Fancy Dance Sundance Film Festival Review

Fancy Dance Sundance Film Festival Review

A still from Fancy Dance by Erica Tremblay, an official selection of the U.S. Dramatic Competition at the 2023 Sundance Film Festival. Courtesy of Sundance Institute. All photos are copyrighted and may be used by the press only for the purpose of news or editorial coverage of Sundance Institute programs. Photos must be accompanied by a credit to the photographer and/or ‘Courtesy of Sundance Institute.' Unauthorized use, alteration, reproduction or sale of logos and/or photos is strictly prohibited.

“Fancy Dance” is a much-needed masterpiece that tells the story of an Indigenous woman who goes missing and those left behind.

The data on murdered and missing Indigenous women show a harrowing reality about the lack of urgency by governmental authorities regarding this matter. Unfortunately, very little noise has been made ever since the disappearance, that too by Native communities mostly.

Sundance 2023 - Fancy Dance

On the other hand, we have seen a handful of films, TV shows, and documentaries that shed light on the matter. Although some handle the subject better than others, Fancy Dance is a recent example that has dealt with the topic more thoughtfully.

The movie is based on a script written by Erica Tremblay and Miciana Alise, and the main star is the stunning Lily Gladstone, who plays a Native American hustler named Jax. She’d had troubles with the law due to drug-related offenses and her thieving ways, but she does what she can to provide a life for herself and her niece, Roki.

The teenager comes under her care after Jax’s sister goes missing, and she tries to keep her hope alive even when her own begins to fade. When federal and state authorities – the same ones who made minimal effort to look for the missing woman – decide that it would be better for Roki to live with her white grandparents, Jax takes her on one last road trip.

According to Tremblay, the movie takes inspiration from the experiences and hardships of a Native and queer woman as well as stories of her relatives. It puts matriarchal bonds that unite the Indigenous communities together under the limelight.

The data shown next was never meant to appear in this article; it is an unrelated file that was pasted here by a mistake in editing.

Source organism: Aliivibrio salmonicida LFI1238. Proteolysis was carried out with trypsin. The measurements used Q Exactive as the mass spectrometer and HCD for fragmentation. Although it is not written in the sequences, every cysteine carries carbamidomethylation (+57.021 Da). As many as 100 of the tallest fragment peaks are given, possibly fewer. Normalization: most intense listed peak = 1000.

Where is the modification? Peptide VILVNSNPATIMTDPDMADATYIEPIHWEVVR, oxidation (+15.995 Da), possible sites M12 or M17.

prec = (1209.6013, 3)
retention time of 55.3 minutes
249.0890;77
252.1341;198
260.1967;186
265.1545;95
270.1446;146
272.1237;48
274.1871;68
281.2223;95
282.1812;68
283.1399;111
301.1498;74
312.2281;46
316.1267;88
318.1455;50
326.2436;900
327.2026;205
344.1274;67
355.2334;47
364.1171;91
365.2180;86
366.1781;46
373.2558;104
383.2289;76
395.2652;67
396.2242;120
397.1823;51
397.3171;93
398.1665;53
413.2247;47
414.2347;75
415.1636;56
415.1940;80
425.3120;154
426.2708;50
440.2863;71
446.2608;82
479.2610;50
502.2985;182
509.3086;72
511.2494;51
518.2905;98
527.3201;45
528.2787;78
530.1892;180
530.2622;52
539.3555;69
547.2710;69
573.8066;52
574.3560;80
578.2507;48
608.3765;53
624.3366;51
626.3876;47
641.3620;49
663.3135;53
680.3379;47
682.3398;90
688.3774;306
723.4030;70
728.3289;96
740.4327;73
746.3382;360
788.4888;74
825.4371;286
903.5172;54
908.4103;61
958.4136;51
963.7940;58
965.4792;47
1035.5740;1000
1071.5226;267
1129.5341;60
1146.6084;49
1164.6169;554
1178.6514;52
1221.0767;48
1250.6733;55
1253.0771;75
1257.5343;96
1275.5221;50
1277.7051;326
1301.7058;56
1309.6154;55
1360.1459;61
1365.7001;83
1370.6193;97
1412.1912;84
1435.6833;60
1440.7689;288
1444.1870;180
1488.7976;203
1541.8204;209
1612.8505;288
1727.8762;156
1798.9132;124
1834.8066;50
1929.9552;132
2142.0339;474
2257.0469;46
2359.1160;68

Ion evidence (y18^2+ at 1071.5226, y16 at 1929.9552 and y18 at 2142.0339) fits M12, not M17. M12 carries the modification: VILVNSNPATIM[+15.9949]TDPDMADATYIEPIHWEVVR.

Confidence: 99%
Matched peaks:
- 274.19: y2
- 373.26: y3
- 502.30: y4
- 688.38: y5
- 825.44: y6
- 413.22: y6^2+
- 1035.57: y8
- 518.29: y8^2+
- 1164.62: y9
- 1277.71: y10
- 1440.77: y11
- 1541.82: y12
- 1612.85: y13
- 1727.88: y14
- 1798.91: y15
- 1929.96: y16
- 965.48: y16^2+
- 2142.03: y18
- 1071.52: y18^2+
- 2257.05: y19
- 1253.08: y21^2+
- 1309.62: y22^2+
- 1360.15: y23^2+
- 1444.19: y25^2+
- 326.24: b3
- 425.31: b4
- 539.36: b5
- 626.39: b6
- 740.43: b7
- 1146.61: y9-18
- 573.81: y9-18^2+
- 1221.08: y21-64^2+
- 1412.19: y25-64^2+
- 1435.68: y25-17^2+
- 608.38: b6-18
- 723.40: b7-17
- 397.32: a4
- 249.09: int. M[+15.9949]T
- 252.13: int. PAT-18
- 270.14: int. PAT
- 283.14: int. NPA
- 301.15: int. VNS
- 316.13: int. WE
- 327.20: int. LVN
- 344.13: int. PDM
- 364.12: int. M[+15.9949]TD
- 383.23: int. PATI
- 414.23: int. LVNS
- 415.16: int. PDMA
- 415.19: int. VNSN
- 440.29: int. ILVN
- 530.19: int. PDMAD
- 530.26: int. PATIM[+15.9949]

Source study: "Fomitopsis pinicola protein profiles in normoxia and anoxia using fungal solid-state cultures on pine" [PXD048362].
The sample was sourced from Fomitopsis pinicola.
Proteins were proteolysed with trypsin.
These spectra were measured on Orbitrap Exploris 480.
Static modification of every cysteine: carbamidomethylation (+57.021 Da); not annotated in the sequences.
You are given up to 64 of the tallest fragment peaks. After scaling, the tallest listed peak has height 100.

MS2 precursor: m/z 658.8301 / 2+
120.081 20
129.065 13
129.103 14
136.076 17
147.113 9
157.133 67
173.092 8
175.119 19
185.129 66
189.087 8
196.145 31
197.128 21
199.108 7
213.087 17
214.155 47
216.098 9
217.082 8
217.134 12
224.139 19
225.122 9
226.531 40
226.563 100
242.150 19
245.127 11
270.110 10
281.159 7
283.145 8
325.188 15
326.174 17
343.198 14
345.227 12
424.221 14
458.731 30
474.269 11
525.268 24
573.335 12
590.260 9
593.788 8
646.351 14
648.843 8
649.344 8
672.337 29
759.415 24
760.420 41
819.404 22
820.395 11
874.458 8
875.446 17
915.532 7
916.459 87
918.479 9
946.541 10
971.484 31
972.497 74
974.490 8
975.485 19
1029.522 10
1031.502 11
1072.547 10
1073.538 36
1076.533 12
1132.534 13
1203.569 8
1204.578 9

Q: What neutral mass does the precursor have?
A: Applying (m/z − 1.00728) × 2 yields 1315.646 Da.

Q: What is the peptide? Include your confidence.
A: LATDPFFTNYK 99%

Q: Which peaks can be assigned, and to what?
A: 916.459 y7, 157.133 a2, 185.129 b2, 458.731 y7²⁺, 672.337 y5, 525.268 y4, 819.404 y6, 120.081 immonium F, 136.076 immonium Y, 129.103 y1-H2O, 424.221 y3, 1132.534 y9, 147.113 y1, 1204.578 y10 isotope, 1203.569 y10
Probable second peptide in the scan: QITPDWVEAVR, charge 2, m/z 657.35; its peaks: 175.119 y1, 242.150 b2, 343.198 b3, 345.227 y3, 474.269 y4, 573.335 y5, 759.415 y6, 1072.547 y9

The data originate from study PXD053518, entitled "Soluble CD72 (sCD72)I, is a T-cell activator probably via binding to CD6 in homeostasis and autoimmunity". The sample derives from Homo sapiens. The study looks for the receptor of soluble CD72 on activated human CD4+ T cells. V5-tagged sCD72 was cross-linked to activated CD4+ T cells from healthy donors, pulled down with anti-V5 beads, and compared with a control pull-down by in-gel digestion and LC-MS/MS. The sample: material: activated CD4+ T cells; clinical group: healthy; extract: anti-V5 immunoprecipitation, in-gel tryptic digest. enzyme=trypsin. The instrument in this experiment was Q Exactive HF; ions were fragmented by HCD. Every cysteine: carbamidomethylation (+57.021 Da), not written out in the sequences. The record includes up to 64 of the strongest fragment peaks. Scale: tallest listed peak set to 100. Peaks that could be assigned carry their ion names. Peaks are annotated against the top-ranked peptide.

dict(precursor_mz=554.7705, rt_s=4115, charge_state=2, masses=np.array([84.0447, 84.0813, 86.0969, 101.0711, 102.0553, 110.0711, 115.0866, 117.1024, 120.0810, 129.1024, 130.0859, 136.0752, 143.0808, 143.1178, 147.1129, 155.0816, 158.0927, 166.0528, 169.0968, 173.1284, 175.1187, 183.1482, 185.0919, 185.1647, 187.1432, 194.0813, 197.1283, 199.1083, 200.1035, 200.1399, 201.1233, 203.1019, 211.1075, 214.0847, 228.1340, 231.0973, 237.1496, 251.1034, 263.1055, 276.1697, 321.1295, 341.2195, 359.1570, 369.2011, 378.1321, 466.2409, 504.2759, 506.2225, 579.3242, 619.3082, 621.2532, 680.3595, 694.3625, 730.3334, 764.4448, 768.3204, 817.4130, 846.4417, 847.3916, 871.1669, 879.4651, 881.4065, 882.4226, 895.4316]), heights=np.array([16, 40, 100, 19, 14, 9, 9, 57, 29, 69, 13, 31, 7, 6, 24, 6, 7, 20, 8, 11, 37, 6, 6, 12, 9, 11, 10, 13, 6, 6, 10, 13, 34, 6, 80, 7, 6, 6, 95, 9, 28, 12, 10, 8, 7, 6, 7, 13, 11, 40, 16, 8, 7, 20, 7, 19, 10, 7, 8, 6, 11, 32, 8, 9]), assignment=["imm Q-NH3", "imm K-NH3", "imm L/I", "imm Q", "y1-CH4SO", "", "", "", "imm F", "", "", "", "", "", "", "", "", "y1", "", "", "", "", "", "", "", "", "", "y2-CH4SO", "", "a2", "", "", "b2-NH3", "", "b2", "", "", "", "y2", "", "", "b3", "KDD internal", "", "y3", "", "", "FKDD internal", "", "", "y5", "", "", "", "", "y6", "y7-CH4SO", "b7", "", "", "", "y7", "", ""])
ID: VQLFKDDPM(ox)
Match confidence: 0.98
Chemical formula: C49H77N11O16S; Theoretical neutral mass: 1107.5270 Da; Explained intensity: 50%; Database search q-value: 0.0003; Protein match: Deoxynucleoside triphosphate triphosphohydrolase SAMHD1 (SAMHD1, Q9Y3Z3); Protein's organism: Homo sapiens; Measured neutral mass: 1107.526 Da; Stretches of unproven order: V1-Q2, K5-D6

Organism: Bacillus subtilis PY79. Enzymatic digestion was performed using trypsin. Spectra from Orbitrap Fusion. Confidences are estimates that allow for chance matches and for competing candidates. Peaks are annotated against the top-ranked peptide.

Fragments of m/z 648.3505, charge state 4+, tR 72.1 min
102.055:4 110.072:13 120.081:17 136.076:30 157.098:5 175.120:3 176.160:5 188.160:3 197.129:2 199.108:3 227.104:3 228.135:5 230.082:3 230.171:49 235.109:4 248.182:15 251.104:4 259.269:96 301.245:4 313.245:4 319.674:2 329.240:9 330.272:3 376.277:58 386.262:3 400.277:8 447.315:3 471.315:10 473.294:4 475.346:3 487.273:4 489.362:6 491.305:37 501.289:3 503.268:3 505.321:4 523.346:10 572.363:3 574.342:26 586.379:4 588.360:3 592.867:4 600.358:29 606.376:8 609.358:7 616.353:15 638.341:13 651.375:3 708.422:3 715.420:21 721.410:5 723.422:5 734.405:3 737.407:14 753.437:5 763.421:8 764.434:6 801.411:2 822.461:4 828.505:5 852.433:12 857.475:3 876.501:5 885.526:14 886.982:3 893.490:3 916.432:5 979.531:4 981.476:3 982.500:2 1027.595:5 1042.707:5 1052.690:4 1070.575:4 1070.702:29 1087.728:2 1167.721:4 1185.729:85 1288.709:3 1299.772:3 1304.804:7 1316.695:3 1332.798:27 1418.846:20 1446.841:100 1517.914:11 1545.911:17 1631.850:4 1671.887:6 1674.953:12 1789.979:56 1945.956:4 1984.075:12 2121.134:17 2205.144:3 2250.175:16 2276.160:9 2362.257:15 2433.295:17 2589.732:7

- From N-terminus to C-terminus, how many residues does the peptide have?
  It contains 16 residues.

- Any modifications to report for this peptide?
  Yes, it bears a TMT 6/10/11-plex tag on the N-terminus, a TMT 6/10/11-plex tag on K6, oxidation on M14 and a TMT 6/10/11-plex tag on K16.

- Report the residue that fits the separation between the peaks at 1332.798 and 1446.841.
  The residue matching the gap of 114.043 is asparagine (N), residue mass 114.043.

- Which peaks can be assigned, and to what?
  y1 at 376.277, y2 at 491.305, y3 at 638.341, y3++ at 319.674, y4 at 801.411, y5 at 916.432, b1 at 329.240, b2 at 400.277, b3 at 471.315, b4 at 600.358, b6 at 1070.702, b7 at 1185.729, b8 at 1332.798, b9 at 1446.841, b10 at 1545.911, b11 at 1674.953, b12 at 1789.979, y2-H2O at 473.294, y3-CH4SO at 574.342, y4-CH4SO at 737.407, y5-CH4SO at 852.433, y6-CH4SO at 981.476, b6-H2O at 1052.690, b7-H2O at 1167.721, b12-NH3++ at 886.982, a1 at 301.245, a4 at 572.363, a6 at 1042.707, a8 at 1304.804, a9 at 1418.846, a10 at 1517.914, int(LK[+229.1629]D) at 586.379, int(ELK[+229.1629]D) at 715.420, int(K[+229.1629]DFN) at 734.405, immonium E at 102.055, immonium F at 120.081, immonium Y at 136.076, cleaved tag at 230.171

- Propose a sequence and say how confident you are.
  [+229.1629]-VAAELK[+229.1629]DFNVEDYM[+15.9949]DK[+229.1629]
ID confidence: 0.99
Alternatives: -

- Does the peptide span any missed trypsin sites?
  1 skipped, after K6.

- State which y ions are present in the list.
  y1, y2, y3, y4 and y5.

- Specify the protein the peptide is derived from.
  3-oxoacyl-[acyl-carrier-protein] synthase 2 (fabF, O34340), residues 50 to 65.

The movie has received production incentives from the Tulsa Film Fund and Cherokee Nation Film Office. The funding supports job opportunities for local crew members and aims to create economic stability in the county. The Cherokee Nation is rapidly becoming the leader in Native storytelling via movies.

Erica Tremblay, Isabel Deroy-Olson, Lily Gladstone - "Fancy Dance" full AP Sundance interview

Fancy Dance proudly features Native American crew and talent and transmits authentic issues faced by Indigenous families, women, and their children.

The film ends on a light note and finds love and relief along the way, but it is an overall heart-wrenching film. We, as the audience, are not left hopeful for Jax or other Indigenous women, but we feel positive for Roki’s future. When the end credits start rolling andTeioswáthe’s song starts to play, take a moment to enjoy its beauty.

Once you finish, you can help recommend the movie to your friends or family so that it can help raise awareness about the barbarically high rate of murdered and missing Native women in the USA and Canada. Let's be responsible citizens and do our part, big or small.

FANCY DANCE | CherryPicks x Athleta #Sundance2023 Studio

Feature Image Courtesy of Sun Dance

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